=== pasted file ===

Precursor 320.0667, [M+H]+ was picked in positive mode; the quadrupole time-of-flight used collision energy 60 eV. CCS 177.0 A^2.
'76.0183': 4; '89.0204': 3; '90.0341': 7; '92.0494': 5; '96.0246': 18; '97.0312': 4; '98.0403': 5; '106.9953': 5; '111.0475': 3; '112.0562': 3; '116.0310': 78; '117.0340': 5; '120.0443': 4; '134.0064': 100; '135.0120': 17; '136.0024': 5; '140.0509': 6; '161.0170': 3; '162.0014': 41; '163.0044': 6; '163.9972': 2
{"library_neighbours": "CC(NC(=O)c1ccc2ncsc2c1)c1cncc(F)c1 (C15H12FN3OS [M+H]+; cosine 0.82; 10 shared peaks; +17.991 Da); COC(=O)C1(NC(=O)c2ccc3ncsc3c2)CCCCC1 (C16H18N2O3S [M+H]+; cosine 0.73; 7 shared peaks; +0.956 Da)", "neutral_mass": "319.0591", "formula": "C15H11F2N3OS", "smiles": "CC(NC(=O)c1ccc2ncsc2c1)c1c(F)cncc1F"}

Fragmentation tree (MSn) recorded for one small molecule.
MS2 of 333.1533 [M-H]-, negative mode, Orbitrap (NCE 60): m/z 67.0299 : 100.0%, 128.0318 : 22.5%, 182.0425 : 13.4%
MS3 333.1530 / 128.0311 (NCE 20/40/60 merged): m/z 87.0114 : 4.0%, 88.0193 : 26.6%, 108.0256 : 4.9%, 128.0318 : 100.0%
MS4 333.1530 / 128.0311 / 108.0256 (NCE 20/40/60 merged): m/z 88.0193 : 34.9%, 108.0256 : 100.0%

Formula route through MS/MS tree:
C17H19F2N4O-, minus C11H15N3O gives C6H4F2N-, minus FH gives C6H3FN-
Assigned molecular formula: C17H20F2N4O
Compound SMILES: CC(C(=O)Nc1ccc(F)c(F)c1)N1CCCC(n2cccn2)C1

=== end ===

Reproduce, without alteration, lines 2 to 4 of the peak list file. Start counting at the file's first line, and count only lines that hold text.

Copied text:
'76.0183': 4; '89.0204': 3; '90.0341': 7; '92.0494': 5; '96.0246': 18; '97.0312': 4; '98.0403': 5; '106.9953': 5; '111.0475': 3; '112.0562': 3; '116.0310': 78; '117.0340': 5; '120.0443': 4; '134.0064': 100; '135.0120': 17; '136.0024': 5; '140.0509': 6; '161.0170': 3; '162.0014': 41; '163.0044': 6; '163.9972': 2
{"library_neighbours": "CC(NC(=O)c1ccc2ncsc2c1)c1cncc(F)c1 (C15H12FN3OS [M+H]+; cosine 0.82; 10 shared peaks; +17.991 Da); COC(=O)C1(NC(=O)c2ccc3ncsc3c2)CCCCC1 (C16H18N2O3S [M+H]+; cosine 0.73; 7 shared peaks; +0.956 Da)", "neutral_mass": "319.0591", "formula": "C15H11F2N3OS", "smiles": "CC(NC(=O)c1ccc2ncsc2c1)c1c(F)cncc1F"}

Fragmentation tree (MSn) recorded for one small molecule.